The announcement a UK General Election will take place on 4 July caught a few people on the hop. But, now that the dust has settled, various industries will be wondering how the poll is likely to affect them above and beyond the general economic outlook.

The food and agri-food sectors are no exception and the National Farmers’ Union (NFU) was fast out of the blocks to suggest that food and farming are “a key issue” ahead of voting day.

Its president, Tom Bradshaw, said: “This General Election may well be the most important in a generation for British food and farming. The stakes are very high. If the next government gets it right then this huge sector can grow, contributing even more to the UK economy, to the health and welfare of Britons and to the environment. But farming and growing is under huge pressure.”

He added: “What farmers, growers and the public need to see is practical policies which invest in a future where Britain’s farmers and growers can continue producing sustainable, affordable food, driving forward economic growth, providing jobs, and delivering on the nation’s environmental ambitions.”

As far as the election campaign is concerned, it seems unlikely that food industry-specific issues such as taking action to tackle obesity by introducing measures to curtail advertising around unhealthy food aimed at kids are likely to get a look in as the main parties fighting for power concentrate on the economy, the National Health Service, immigration and the previous government’s track record.

But macro issues – some of them linked to the UK’s departure from the European Union – may get a mention. These include a severe labour shortage experienced by the fruit and vegetable industries and meatpacking businesses now that they are curtailed from bringing in workers from abroad.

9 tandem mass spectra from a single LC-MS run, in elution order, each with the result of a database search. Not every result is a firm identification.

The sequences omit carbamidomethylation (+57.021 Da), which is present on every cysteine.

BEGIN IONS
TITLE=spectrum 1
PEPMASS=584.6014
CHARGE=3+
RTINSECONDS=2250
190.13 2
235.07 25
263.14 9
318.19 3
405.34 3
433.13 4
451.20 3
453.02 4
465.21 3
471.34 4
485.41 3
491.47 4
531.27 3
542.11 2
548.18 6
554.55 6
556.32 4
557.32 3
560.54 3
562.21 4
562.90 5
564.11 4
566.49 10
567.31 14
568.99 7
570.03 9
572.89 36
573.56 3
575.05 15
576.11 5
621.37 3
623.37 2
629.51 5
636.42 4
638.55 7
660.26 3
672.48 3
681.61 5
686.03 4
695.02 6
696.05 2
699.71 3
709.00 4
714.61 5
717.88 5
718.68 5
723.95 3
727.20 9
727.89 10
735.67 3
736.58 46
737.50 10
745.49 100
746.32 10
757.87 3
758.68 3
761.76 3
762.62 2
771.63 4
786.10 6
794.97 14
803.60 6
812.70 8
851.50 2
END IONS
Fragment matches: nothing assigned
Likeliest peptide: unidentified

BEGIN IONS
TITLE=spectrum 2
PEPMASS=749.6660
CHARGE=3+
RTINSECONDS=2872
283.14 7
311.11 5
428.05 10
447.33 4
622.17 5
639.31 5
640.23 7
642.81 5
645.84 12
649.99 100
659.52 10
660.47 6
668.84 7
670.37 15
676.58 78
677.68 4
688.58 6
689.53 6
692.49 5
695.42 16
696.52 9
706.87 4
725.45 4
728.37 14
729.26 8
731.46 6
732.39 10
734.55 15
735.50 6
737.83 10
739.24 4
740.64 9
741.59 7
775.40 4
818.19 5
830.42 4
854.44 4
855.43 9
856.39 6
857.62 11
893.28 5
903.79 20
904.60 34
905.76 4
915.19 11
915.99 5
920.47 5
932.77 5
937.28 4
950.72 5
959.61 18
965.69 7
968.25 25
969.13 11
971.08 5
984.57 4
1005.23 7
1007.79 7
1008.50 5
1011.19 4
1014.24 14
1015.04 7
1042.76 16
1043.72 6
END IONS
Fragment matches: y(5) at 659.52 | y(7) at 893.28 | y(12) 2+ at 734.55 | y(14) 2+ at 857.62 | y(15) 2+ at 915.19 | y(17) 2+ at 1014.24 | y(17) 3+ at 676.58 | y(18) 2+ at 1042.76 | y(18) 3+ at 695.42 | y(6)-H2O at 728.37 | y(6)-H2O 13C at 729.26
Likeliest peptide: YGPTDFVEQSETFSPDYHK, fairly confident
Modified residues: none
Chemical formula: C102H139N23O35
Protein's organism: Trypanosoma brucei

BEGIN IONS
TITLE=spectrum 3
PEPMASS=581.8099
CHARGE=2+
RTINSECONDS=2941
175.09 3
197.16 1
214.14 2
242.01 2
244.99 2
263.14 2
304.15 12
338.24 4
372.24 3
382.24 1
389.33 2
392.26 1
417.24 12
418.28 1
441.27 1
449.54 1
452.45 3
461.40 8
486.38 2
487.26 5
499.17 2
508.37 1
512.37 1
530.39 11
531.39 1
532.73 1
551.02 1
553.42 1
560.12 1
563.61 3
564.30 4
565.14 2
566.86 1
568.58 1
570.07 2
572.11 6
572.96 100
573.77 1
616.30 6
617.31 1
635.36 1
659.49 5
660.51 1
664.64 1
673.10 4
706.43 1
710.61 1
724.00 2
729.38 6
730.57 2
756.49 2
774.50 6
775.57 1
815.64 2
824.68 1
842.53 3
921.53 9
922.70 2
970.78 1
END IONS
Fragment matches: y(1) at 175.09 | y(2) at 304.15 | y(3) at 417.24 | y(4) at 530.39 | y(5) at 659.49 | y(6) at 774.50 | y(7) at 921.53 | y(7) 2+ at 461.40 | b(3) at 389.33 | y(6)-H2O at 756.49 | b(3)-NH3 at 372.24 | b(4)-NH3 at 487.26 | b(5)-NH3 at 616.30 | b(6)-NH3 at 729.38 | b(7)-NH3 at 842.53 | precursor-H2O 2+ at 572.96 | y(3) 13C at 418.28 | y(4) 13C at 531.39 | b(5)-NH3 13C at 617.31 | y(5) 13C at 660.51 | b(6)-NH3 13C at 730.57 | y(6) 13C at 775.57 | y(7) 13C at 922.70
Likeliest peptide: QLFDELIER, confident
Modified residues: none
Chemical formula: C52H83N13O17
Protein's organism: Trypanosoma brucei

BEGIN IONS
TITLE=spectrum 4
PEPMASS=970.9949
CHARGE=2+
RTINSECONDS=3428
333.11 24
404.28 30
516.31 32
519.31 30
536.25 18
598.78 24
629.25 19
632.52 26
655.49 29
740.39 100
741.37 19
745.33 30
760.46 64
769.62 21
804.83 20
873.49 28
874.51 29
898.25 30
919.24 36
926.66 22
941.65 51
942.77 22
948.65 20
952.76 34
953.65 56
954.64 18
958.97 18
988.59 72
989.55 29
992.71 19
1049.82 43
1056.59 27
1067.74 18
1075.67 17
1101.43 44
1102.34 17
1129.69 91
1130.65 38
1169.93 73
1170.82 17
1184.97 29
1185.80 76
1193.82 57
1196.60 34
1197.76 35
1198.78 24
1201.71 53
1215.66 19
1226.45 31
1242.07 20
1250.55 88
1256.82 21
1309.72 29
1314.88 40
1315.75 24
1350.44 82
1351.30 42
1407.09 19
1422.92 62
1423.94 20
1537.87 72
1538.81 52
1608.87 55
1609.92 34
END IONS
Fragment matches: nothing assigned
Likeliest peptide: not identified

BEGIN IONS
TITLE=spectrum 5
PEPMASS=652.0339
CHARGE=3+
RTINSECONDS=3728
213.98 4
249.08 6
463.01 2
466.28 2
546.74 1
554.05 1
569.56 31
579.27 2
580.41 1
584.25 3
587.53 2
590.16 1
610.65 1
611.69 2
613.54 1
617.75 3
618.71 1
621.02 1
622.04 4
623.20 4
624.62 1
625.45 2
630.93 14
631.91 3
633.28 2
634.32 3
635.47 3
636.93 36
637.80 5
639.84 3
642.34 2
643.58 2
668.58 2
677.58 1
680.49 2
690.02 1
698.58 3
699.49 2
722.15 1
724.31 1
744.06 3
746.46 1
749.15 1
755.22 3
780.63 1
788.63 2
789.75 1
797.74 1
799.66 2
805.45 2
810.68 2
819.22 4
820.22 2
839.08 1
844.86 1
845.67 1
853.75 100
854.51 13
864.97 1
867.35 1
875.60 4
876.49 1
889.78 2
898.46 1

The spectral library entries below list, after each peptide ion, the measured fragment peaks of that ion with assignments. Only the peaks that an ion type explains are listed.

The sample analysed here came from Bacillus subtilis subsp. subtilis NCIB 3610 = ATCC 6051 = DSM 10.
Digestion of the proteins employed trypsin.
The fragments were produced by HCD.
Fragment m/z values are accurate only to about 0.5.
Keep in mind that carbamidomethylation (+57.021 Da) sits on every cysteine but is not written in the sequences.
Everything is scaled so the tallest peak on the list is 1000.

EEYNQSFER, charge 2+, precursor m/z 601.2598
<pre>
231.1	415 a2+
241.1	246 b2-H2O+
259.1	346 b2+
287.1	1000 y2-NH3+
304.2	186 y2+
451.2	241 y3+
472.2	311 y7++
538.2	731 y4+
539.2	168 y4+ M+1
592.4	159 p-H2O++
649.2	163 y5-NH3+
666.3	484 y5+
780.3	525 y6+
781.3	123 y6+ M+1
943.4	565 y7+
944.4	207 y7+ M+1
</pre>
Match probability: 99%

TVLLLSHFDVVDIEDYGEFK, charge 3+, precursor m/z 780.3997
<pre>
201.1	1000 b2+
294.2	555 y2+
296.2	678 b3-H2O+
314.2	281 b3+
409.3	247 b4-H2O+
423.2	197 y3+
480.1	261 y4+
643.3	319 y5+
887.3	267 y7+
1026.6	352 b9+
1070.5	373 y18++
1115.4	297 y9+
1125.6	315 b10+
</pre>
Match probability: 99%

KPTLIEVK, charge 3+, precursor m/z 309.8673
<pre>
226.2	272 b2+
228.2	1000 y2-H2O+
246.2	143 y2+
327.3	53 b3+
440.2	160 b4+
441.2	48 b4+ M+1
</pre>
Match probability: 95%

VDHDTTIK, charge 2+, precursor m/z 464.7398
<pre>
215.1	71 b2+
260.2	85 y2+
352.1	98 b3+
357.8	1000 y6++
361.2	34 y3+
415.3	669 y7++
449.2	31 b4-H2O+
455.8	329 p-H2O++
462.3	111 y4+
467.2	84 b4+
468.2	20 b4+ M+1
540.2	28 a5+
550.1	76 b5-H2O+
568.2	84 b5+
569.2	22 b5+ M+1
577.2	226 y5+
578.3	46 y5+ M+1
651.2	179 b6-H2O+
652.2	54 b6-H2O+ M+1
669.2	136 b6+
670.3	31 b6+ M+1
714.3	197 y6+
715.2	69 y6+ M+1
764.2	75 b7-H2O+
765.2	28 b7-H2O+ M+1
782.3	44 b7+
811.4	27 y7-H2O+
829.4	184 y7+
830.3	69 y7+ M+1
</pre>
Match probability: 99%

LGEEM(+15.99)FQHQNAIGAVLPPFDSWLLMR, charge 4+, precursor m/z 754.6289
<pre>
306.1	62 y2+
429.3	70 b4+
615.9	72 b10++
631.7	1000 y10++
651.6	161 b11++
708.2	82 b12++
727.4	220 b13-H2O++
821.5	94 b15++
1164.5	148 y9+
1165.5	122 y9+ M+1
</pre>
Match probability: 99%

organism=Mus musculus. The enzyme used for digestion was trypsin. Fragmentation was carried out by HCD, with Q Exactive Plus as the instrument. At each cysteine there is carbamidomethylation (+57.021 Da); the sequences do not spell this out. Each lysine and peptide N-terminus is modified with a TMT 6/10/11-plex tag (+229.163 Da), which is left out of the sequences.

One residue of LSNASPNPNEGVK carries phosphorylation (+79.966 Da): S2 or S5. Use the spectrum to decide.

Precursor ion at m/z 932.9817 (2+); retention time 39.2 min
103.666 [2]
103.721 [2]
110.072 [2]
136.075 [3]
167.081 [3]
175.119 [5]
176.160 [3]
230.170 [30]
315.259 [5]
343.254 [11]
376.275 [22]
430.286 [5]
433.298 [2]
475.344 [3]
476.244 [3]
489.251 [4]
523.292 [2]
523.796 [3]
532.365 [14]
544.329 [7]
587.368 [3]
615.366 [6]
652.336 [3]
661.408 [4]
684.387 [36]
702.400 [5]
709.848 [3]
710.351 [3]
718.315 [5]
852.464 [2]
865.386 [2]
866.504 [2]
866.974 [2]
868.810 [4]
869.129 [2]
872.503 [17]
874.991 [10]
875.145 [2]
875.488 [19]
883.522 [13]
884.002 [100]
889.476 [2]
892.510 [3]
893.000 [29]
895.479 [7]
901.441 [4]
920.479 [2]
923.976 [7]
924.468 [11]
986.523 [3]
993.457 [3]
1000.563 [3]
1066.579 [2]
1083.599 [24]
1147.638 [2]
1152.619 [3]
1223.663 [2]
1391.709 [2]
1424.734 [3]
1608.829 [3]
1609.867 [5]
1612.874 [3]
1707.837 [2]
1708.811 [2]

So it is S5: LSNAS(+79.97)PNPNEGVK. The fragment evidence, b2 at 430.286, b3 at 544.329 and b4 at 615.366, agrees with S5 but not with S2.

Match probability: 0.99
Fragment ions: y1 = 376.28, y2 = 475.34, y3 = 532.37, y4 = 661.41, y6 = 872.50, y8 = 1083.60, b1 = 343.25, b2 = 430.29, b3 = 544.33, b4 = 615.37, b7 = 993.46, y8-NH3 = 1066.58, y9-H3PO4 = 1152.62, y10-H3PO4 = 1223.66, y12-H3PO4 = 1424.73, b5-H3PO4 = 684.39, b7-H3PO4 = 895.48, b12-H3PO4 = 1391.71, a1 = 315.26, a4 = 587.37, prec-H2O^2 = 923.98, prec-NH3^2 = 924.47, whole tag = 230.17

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And this issue feeds into the larger piece around food security, the ability to feed the nation.

Timing-wise this election is interesting – from an agri-food perspective – as it follows soon after this month’s UK Farm to Fork Summit, hosted by Prime Minister Rishi Sunak at 10 Downing Street.

Following that meeting – at which some 70 representatives from food manufacturing, retail, farming and industry bodies were invited to thrash out the issues they are facing – a number of initiatives were announced, including a new annual UK Food Security Index to track the impacts of external factors, such as the Russia-Ukraine war or extreme weather events, and a “blueprint” to grow the fruit and vegetable sector.

Other measures announced included providing access to affordable, sustainable energy and water, cutting planning red tape around glasshouses and the appointment of an agricultural supply chain adjudicator to oversee the enforcement of “fair dealing regulations”.

Given the General Election was announced a week or so later, it begs the question of whether these things are going to happen, given Sunak’s Conservative Party is way behind in the polls.

The opposition Labour Party, however, has also given plenty of thought to issues around food security.

On labour shortages, it said in its Feeding the Nation policy document it will work with the food sector to raise the profile of career opportunities in the industry.

And, of interest to food manufacturers, it is also committed to implementing the 9pm watershed for ‘junk food’ advertising on television and to banning paid-for advertising of less healthy foods on online media aimed at children.

The political activist Emma Goldman once said “politicians promise you heaven before election and give you hell after”, but the UK food and agri-food industries will be hoping that whoever is in power come 5 July, will have their best interests at heart.

It would be foolish of any incoming government to ignore issues of such fundamental importance.